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Debenhams & # 39; Jobs are in danger with the collapse of Arcadia


JD Sports pulled the plug today on the proposed Debenhams acquisition that blamed Arcadia's administrative collapse when Sir Philip Green was asked to sell his £ 100m yacht to support his 13,000 employees before Christmas and that Save £ 350 million black hole in their pensions.

Debenhams could now vanish off the main drag as the company confirms it has run out of buyers and will now begin winding down, putting 12,000 employees at risk of being laid off.

Arcadia's concessions in Debenhams’s 124 stores, including Topshop and Dorothy Perkins, have annual sales of £ 75 million – and without them, the company, founded in 1778, faces liquidation.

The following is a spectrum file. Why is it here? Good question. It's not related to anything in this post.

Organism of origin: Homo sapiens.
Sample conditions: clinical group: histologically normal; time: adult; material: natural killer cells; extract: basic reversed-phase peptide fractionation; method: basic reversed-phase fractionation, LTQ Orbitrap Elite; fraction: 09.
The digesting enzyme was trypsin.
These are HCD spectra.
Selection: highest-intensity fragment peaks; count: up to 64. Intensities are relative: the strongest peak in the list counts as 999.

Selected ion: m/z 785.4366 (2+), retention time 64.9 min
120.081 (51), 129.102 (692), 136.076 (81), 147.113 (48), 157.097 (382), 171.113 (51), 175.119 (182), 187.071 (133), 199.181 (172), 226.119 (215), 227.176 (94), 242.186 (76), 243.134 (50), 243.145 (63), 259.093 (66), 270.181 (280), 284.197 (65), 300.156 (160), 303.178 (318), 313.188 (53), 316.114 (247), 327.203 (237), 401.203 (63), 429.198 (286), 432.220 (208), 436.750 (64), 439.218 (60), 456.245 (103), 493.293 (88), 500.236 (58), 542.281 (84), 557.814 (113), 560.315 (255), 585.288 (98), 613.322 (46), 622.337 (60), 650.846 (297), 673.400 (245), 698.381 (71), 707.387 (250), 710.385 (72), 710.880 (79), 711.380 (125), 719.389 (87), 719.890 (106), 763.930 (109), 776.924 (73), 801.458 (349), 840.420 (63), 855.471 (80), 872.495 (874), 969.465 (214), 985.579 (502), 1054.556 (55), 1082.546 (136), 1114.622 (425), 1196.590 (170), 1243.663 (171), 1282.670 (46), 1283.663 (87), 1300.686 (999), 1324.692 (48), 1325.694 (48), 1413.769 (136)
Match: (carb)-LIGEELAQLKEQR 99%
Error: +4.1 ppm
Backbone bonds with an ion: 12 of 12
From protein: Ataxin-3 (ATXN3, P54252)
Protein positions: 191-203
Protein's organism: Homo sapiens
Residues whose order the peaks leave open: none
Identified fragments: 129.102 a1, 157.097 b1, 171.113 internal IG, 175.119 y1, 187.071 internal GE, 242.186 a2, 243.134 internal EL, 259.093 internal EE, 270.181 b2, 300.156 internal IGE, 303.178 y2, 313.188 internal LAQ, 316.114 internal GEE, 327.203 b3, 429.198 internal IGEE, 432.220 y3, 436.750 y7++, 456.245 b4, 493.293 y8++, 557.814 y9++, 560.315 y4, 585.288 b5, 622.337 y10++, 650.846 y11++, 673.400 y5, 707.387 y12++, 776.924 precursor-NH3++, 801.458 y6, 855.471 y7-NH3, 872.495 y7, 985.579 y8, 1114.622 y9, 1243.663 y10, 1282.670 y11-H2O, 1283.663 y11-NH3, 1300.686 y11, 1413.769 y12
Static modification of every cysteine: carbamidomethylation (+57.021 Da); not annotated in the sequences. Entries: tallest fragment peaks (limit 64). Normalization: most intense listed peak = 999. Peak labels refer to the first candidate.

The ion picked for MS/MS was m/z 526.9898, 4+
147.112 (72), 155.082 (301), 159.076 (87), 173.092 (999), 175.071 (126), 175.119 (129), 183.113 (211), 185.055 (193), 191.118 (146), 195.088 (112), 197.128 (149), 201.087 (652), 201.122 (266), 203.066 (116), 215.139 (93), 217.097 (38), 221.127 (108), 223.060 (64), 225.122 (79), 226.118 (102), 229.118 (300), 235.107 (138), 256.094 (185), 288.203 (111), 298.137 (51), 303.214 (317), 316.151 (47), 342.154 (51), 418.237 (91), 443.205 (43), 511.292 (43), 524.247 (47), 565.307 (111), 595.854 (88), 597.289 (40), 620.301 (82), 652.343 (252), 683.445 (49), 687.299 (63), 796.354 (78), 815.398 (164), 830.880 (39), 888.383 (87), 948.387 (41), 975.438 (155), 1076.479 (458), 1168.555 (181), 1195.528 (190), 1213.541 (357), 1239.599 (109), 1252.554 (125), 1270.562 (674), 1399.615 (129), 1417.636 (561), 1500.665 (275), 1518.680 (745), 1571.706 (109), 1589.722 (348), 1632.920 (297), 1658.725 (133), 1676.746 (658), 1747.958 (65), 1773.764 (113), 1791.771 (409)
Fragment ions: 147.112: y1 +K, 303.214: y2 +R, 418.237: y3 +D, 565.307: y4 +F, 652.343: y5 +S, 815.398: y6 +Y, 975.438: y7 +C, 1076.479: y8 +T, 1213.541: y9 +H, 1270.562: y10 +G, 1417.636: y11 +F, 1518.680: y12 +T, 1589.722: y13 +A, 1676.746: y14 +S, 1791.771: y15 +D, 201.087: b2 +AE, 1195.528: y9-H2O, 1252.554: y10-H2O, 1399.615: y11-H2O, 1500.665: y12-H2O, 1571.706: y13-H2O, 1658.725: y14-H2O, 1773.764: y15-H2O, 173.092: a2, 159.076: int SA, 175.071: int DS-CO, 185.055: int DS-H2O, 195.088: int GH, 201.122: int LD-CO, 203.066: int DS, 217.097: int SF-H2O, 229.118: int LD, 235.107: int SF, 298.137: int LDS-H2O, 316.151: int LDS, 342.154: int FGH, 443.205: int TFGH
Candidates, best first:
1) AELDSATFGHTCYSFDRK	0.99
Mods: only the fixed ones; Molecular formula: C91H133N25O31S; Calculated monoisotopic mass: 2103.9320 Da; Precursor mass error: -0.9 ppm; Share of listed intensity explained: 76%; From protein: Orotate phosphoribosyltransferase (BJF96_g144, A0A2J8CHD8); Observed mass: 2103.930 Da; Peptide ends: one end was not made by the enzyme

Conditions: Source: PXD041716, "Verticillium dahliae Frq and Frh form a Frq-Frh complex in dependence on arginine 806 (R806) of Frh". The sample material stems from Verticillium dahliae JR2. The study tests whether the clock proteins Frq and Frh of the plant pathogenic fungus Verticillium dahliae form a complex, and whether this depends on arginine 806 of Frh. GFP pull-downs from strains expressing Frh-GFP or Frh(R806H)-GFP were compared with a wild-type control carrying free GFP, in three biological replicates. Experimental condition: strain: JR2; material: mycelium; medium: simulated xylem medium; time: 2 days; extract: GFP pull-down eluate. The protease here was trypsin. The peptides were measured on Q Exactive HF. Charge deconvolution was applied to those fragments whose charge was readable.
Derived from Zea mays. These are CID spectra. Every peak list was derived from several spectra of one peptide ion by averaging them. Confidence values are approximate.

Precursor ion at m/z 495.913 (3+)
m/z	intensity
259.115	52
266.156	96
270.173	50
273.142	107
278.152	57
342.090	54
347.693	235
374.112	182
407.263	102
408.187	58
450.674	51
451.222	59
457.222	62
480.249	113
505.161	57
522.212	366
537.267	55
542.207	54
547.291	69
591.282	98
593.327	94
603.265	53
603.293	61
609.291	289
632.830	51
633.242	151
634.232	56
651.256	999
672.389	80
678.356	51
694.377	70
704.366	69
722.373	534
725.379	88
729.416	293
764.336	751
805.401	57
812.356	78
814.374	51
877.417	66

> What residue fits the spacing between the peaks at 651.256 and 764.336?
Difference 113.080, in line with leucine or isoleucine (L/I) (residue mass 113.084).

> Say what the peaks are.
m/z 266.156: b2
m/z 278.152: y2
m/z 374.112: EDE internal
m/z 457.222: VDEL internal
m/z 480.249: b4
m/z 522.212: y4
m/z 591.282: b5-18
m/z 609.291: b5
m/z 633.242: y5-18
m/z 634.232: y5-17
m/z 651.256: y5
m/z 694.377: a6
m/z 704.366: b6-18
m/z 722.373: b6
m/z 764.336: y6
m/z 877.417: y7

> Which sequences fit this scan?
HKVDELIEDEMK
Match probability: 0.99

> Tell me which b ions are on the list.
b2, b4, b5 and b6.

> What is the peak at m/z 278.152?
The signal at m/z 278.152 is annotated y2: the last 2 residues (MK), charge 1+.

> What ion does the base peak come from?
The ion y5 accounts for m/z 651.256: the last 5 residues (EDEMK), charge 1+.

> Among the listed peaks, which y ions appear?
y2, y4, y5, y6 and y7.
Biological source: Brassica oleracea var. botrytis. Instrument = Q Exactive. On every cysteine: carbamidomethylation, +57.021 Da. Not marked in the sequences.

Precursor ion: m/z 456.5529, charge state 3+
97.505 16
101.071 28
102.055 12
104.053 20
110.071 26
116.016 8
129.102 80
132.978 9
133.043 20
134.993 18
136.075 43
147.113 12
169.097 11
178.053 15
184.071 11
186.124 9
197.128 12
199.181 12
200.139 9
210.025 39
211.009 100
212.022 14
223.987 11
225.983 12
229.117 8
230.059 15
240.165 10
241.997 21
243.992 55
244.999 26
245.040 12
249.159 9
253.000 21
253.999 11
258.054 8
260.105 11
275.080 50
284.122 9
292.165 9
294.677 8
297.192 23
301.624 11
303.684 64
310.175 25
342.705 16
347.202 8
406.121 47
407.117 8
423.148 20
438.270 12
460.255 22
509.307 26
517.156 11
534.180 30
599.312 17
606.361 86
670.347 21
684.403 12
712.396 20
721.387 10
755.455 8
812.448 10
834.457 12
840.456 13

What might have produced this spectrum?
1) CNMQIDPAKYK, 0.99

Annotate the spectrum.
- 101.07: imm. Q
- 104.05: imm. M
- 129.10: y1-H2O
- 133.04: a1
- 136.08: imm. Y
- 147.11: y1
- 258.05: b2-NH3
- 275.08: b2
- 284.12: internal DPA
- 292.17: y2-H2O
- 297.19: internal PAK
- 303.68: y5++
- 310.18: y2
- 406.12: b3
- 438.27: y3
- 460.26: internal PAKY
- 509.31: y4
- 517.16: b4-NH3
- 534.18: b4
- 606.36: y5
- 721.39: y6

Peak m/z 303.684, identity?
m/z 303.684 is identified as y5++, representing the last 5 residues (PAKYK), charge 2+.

The collapse of the two retail giants means up to 25,000 retail workers in the UK could lose their jobs as high streets across the country are decimated by soaring online sales and the coronavirus crisis.

Debenhams said it would continue to act to clear its current and contracted shares. "If no alternative offers are received after this process is complete, the UK deal will be closed," the company said in a statement.

Sir Philip Green strolled the streets of Monaco over the weekend, where his superyacht Lionheart is still moored today. 13,000 Arcadia employees were at risk. He is reportedly planning a Christmas getaway at a luxury resort in the Maldives.

One of Sir Philip's customer service representatives told the BBC today that he had a message for his boss, whose wife Lady Tina is officially the owner of the Arcadia Group, saying, “I think he should sell his yacht and pull money out of his own pocket to help his staff and make sure people don't go without money for Christmas. & # 39;